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Figure 1. The ecosystem and stakeholder contributions to innovation.
Figure 1. The ecosystem and stakeholder contributions to innovation.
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Figure 2. Intended circular economy (CE) software system and user integration in the development. Source: ConCirMy (modified).
Figure 2. Intended circular economy (CE) software system and user integration in the development. Source: ConCirMy (modified).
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Figure 3. User integration concept of this research.
Figure 3. User integration concept of this research.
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Figure 4. Identification of sustainability-oriented drivers in this study.
Figure 4. Identification of sustainability-oriented drivers in this study.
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Figure 5. Distribution of car owners in the survey (N = 256).
Figure 5. Distribution of car owners in the survey (N = 256).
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Figure 6. Importance of environmental and social information in tyre purchases for different tyre buyers (N = 236).
Figure 6. Importance of environmental and social information in tyre purchases for different tyre buyers (N = 236).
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Figure 7. Importance of specific sustainability aspects for tyre purchases (N = 233).
Figure 7. Importance of specific sustainability aspects for tyre purchases (N = 233).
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Figure 8. Interest in sustainable tyres per user group (N = 229).
Figure 8. Interest in sustainable tyres per user group (N = 229).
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Figure 9. Interest in sustainable tyre configuration software per driver group (N = 217).
Figure 9. Interest in sustainable tyre configuration software per driver group (N = 217).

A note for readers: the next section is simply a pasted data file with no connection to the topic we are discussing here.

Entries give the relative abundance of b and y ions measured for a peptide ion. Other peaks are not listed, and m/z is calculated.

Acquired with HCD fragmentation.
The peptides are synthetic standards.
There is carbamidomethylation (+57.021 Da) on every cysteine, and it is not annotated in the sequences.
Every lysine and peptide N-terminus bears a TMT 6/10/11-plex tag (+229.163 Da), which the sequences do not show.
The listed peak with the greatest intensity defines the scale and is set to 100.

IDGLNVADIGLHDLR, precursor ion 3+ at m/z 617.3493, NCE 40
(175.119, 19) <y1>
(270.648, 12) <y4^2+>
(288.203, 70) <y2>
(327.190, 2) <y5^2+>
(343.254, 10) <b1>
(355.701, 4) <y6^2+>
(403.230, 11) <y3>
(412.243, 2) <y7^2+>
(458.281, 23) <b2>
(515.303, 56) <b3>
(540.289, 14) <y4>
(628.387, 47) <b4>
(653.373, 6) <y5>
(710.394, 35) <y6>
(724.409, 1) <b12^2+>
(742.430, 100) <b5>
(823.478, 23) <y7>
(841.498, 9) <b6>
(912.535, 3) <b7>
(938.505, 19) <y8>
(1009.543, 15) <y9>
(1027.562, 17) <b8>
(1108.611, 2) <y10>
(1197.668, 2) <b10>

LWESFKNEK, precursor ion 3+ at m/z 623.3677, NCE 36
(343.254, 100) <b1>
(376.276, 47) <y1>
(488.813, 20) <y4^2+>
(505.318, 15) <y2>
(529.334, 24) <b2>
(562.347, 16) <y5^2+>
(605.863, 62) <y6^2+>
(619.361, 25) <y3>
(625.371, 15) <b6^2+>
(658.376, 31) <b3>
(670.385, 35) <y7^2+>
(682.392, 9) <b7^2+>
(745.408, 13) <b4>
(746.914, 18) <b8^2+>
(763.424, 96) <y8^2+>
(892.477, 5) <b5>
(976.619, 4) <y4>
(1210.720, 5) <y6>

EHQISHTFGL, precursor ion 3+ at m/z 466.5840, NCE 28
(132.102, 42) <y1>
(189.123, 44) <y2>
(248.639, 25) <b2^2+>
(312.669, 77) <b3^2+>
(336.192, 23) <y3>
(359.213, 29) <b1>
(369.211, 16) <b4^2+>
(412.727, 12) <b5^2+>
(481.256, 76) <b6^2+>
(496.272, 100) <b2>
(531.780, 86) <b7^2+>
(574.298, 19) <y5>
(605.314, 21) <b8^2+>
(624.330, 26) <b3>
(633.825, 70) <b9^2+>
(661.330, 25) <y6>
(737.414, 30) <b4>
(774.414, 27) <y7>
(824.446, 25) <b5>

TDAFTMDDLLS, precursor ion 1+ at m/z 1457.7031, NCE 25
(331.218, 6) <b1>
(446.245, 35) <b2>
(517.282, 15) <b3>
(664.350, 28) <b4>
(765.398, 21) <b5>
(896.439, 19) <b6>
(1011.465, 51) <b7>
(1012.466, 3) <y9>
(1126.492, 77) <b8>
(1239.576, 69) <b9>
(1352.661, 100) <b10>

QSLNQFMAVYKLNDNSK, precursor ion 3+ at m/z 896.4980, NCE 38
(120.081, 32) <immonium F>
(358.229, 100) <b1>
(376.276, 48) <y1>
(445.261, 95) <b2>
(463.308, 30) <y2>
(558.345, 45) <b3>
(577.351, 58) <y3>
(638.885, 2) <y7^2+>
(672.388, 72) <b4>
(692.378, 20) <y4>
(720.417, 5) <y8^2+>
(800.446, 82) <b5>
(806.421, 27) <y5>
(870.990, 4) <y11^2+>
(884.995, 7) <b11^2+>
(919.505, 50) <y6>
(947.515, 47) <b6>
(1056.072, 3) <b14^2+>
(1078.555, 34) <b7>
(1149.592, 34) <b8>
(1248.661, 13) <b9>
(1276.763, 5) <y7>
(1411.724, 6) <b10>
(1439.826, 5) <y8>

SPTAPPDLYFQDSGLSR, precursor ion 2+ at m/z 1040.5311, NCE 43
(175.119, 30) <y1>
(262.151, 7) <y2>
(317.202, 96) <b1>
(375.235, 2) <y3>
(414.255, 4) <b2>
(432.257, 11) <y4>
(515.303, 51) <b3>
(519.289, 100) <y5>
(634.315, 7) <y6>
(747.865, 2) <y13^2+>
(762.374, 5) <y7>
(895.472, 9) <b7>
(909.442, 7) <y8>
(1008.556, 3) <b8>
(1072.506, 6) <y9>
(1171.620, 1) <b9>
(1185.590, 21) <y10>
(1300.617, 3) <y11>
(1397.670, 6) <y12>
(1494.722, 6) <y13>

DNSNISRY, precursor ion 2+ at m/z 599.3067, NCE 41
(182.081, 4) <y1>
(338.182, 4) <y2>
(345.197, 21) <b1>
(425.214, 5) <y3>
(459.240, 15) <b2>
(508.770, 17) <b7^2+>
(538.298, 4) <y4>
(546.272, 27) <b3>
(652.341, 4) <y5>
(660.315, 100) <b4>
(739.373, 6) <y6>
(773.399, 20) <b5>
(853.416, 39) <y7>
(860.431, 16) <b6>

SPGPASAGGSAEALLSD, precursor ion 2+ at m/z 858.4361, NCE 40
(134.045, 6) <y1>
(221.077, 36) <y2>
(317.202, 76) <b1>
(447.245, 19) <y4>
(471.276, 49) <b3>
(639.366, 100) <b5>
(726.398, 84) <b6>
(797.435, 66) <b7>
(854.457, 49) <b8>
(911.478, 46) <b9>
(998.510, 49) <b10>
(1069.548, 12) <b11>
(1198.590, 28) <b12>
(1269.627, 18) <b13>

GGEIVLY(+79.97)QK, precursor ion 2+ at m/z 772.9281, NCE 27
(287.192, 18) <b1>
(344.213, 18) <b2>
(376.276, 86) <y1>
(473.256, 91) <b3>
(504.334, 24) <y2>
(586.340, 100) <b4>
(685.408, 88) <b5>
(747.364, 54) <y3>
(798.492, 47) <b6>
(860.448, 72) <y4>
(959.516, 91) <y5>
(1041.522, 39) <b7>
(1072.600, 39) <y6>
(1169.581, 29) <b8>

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Table 1. Overview of the survey topics.
Table 1. Overview of the survey topics.
Topic AreaSurvey Questions
Demographic aspects and other fundamental user characteristics●Age, education, income
●Attitudes towards sustainability in general
●Driving habits (car ownership, brand, tyre purchase)
Questions on user preferences●Preferred tyre brand
●Place of tyre purchase
●Use of information for tyre purchase
●Importance of general tyre characteristics
●Familiarity with EU tyre labelling
●Importance of this label when buying tyres
●Importance of information on environmental and social aspects in the purchasing of tyres
●Importance of specific environmental and social aspects
●Willingness to buy sustainable tyres in the future and relevant information in this context
●Potential benefits of a sustainable tyre label to support purchasing decisions
●Interest in innovative recycling management approaches
●Innovative collaboration and software for sustainable tyres
●Relevant functions of this software
Table 2. Result from logistic regression.
Table 2. Result from logistic regression.
Interested inUsing Configuration SoftwareConfiguring TyresTyres with a Higher Proportion of Recycled MaterialsTyres with a Higher Proportion of Materials from Renewable Resources
Age0.0748 (0.1732) 0.0751 (0.1614) −0.5671 (0.1994)**−0.2031 (0.1602)
Income−0.1961 (0.184) 0.0073 (0.1673) 0.1444 (0.1921) 0.4367 (0.1713)*
Perception of climate changemedium danger0.8394 (0.5762) 0.0132 (0.5772) −0.3587 (0.7431) 1.0331 (0.5845)
existential danger1.2765 (0.621)*0.4711 (0.612) −0.5873 (0.7682) 0.9122 (0.6033)
Use of tyre rating portals0.8257 (0.4095)*0.7828 (0.3791)*0.6543 (0.4406) 0.1717 (0.3849)
Relevance when buying tyressocial aspects−0.0101 (0.2841) −0.4651 (0.2805) 0.0326 (0.3283) 0.2771 (0.2887)
environmental aspects−0.0127 (0.3137) 0.2556 (0.2996) 0.1841 (0.3611) −0.2357 (0.3278)
EVowns EV16.4175 (1155.3287) 1.5169 (1.0779) 0.02 (0.8442) 0.3346 (0.7282)
plans to buy EV0.0528 (0.6117) −0.2773 (0.5631) 0.4387 (0.7154) 0.4572 (0.6387)
Const 0.8772 (1.5659) 1.0306 (1.4596) 3.4838 (1.7638)*−0.8766 (1.4826)
Observations155 154 151 151
Pseudo R² 0.007 0.022 0.114 0.015
AIC 181 202 165 202
Logistic regression estimates with standard errors in parentheses. ** p ≤ 0.01, * p ≤ 0.05.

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Wurster, S.; Heß, P.; Nauruschat, M.; Jütting, M. Sustainable Circular Mobility: User-Integrated Innovation and Specifics of Electric Vehicle Owners. Sustainability 2020, 12, 7900.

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Wurster S, Heß P, Nauruschat M, Jütting M. Sustainable Circular Mobility: User-Integrated Innovation and Specifics of Electric Vehicle Owners. Sustainability. 2020; 12(19):7900.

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Wurster, Simone, Philipp Heß, Michael Nauruschat, and Malte Jütting. 2020. "Sustainable Circular Mobility: User-Integrated Innovation and Specifics of Electric Vehicle Owners" Sustainability 12, no. 19: 7900.